can you be better all the time? practicing compassion

It’s not a revolutionary idea to say that there’s a lot of pressure to be better.

ON THE MAT
In a yoga class, the idea that we need to be better can come up anywhere. It happens a lot within asana (physical poses), where we compromise the integrity of the pose—and put our bodies at risk of injury—when we reach and pull and muscle our way through, in the struggle to go further, deeper, faster. What happens most often, when we get in this head space, is injury. Then we’re off the mat for recovery, because we set ourselves back, in the rush to move forward.

Our challenge: To accept where we’re at within our asana practice, no matter what pose it might be, and just breathe into that space. When we can relax enough, lighten up enough, and let go enough to feel the expansiveness within the physical challenge, suddenly we’re further, deeper, faster—without even trying.

OFF THE MAT
In our daily lives, the idea that we need to be better comes up everywhere. It happens within our careers, our family relationships, our friendships, our love lives, and our exercise regimen. We can feel that we need to improve ourselves in everything we do. Often, we push, pull, struggle to get to our idealized state of being within each area, and we crash and burn. The pressure’s simply too much, and our nervous system loses its strength. Then we’re out of commission, for recovery, because we set ourselves back, in the rush to move forward.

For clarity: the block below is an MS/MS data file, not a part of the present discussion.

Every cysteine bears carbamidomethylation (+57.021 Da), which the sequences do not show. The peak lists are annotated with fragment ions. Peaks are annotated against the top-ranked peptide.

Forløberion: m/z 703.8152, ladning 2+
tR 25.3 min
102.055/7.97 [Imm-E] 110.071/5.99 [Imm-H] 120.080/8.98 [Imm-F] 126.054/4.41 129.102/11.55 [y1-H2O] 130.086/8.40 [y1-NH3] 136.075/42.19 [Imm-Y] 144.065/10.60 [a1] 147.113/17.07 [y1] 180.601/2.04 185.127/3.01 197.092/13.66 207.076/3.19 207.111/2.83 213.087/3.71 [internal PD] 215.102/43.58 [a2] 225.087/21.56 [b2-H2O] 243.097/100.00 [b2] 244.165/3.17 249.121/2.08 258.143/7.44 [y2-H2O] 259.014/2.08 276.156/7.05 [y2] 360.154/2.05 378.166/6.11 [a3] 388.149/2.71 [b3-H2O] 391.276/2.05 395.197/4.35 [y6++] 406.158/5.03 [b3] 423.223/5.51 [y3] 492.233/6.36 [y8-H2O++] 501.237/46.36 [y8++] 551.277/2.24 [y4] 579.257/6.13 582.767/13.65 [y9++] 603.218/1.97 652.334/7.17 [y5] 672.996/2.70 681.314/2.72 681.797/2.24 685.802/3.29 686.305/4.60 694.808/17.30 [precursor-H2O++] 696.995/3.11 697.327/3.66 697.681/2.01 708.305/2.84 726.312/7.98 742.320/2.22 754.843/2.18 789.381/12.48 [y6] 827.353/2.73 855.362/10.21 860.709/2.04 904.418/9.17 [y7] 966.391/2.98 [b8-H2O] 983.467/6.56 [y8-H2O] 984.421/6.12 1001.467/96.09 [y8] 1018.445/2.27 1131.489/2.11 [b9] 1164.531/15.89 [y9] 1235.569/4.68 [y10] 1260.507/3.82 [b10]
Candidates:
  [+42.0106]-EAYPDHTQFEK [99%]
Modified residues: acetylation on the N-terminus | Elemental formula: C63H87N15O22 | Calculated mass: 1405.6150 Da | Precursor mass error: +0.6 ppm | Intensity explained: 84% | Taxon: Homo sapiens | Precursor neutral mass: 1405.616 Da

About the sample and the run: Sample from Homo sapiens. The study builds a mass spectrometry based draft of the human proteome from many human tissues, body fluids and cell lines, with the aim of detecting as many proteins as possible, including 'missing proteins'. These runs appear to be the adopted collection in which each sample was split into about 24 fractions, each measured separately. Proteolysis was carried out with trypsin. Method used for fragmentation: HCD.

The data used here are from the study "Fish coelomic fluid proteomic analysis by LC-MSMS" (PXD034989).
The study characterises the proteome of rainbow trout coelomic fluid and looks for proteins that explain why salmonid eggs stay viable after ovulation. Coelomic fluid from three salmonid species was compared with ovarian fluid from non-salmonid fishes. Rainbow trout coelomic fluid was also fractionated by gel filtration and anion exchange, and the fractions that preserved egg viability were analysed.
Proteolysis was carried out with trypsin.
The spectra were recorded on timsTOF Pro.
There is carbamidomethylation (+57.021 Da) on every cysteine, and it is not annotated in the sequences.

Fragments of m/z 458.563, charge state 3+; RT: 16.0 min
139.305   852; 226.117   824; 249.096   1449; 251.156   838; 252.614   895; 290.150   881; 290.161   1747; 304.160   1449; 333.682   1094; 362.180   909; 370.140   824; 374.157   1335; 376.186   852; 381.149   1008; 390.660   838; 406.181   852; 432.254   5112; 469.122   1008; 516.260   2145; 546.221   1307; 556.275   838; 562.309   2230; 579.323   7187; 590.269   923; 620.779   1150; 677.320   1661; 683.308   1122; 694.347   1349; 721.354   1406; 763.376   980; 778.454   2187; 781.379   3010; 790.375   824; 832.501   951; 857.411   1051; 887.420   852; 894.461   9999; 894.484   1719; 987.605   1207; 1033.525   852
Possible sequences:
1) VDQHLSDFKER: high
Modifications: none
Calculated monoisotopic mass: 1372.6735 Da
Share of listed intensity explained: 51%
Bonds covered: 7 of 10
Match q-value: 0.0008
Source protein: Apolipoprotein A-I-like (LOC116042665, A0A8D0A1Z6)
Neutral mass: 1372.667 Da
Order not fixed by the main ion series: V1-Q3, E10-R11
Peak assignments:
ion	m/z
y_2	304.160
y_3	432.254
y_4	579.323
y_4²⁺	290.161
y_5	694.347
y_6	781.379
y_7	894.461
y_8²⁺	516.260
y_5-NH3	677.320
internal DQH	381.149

Our challenge: To accept where we’re at within each area of our lives. To treat ourselves with compassion, with ahimsa (no-harm), and loving-kindness. To recognize when we begin to struggle, to reach and pull, and lovingly, gently, surround that state with space and ease.

Bonus: When we begin to create space and ease within ourselves, we find space and ease in our life. Suddenly, we’re further, faster—without even trying.

P.S. This challenge is mine, too. Have I aced accepting where I’m at in every area of my life? I’m getting there. That’s why they call it a practice.

Namaste

*This is the full, written-in-the-flow version of the edited article appearing on Betterfly this week.

Sep 15, 2010 · Comment (1)
 

1 Comment · Add Yours

I think the key for me is to not just accept where we are in everything, but to learn to enjoy the process of trying to improve more than improvement itself. This helps us detach from the result leaving it less important and more of a direction.Ben – Reply

 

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